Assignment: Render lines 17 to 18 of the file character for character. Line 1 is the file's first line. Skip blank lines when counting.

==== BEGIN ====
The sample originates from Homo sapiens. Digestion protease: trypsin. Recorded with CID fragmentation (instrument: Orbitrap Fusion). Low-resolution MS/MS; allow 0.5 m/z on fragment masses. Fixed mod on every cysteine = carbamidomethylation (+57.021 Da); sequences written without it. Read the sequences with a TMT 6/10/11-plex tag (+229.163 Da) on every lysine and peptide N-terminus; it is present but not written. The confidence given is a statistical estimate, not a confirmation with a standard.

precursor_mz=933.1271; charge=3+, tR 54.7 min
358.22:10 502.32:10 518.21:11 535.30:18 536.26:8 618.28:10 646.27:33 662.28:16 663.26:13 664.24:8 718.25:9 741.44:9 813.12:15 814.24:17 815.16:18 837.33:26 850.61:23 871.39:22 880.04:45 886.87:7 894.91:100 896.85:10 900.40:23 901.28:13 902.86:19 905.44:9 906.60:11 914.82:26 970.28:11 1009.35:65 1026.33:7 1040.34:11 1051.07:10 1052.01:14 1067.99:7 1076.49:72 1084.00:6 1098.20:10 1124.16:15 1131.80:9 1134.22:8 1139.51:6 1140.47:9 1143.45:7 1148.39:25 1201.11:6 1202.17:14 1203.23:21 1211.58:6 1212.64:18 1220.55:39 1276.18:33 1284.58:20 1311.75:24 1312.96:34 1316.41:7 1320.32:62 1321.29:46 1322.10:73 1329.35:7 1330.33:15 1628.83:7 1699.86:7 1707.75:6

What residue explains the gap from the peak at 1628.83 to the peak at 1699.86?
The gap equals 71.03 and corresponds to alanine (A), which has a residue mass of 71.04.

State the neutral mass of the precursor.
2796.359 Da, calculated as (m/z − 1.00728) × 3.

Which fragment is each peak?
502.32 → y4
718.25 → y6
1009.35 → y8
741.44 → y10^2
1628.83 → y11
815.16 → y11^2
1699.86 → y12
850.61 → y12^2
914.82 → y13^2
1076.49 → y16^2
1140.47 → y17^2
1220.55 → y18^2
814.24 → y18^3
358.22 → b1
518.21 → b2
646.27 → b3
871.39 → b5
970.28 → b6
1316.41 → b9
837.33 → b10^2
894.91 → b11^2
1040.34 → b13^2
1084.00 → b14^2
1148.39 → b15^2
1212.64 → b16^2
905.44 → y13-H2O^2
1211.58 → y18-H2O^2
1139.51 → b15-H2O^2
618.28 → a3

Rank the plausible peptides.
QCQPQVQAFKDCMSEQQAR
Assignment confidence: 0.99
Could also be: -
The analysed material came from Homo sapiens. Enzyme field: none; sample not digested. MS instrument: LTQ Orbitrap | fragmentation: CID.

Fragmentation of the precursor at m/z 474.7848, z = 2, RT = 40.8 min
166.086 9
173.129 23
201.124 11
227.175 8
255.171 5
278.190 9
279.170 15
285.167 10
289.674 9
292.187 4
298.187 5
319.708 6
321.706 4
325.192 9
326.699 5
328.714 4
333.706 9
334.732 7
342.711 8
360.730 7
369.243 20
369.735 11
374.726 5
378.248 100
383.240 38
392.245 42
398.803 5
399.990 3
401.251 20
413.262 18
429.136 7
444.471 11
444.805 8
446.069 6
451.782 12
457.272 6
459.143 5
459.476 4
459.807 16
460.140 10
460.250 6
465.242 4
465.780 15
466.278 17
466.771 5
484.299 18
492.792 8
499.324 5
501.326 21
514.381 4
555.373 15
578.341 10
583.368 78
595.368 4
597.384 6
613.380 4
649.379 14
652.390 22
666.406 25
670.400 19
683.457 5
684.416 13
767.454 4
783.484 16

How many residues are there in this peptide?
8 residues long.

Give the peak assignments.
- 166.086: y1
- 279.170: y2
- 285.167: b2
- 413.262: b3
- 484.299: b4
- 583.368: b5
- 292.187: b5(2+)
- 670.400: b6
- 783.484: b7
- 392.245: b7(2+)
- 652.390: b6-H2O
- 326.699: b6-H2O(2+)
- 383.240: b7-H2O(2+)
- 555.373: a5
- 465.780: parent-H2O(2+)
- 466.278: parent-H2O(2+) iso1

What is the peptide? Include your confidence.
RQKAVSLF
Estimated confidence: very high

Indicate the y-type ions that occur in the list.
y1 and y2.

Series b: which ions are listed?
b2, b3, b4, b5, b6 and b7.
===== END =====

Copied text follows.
914.82 → y13^2
1076.49 → y16^2